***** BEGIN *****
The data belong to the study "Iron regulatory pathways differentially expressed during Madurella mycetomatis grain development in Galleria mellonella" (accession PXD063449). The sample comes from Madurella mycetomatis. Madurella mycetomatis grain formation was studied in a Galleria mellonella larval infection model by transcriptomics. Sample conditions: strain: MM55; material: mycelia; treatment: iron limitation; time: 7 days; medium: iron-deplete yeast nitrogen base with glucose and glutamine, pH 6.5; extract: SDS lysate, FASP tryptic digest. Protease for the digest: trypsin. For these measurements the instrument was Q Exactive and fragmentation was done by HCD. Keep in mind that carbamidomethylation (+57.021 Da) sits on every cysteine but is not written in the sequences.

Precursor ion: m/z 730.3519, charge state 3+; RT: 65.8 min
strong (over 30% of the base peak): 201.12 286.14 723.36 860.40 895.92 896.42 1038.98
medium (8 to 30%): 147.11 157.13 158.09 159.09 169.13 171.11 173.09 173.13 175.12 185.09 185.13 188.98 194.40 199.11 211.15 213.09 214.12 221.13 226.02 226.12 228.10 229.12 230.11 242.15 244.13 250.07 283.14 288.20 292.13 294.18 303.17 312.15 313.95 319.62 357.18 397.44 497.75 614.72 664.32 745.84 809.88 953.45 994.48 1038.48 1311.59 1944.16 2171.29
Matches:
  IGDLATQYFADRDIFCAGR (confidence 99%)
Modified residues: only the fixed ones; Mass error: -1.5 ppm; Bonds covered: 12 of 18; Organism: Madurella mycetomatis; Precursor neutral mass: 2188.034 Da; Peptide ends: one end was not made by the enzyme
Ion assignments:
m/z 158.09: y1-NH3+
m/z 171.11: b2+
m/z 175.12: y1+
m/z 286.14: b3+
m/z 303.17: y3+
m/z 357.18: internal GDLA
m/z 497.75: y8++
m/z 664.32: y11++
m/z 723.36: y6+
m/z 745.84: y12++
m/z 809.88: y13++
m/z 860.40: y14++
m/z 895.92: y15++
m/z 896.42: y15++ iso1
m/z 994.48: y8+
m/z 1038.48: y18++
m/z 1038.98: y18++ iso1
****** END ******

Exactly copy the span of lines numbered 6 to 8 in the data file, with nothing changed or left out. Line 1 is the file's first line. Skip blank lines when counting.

  IGDLATQYFADRDIFCAGR (confidence 99%)
Modified residues: only the fixed ones; Mass error: -1.5 ppm; Bonds covered: 12 of 18; Organism: Madurella mycetomatis; Precursor neutral mass: 2188.034 Da; Peptide ends: one end was not made by the enzyme
Ion assignments: